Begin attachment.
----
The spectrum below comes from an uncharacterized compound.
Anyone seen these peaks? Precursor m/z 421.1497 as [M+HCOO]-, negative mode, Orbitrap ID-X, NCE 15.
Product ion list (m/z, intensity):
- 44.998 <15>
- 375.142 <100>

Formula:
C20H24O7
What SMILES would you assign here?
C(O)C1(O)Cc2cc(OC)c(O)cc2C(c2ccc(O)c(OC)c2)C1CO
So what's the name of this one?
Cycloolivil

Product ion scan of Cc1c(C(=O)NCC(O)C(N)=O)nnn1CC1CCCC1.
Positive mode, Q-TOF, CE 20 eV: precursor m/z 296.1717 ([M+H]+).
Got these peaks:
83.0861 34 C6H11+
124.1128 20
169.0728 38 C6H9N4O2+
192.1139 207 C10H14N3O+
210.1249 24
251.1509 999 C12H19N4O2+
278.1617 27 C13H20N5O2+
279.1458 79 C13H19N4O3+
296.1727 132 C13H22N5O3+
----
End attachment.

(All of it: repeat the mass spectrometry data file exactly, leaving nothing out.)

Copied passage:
The spectrum below comes from an uncharacterized compound.
Anyone seen these peaks? Precursor m/z 421.1497 as [M+HCOO]-, negative mode, Orbitrap ID-X, NCE 15.
Product ion list (m/z, intensity):
- 44.998 <15>
- 375.142 <100>

Formula:
C20H24O7
What SMILES would you assign here?
C(O)C1(O)Cc2cc(OC)c(O)cc2C(c2ccc(O)c(OC)c2)C1CO
So what's the name of this one?
Cycloolivil

Product ion scan of Cc1c(C(=O)NCC(O)C(N)=O)nnn1CC1CCCC1.
Positive mode, Q-TOF, CE 20 eV: precursor m/z 296.1717 ([M+H]+).
Got these peaks:
83.0861 34 C6H11+
124.1128 20
169.0728 38 C6H9N4O2+
192.1139 207 C10H14N3O+
210.1249 24
251.1509 999 C12H19N4O2+
278.1617 27 C13H20N5O2+
279.1458 79 C13H19N4O3+
296.1727 132 C13H22N5O3+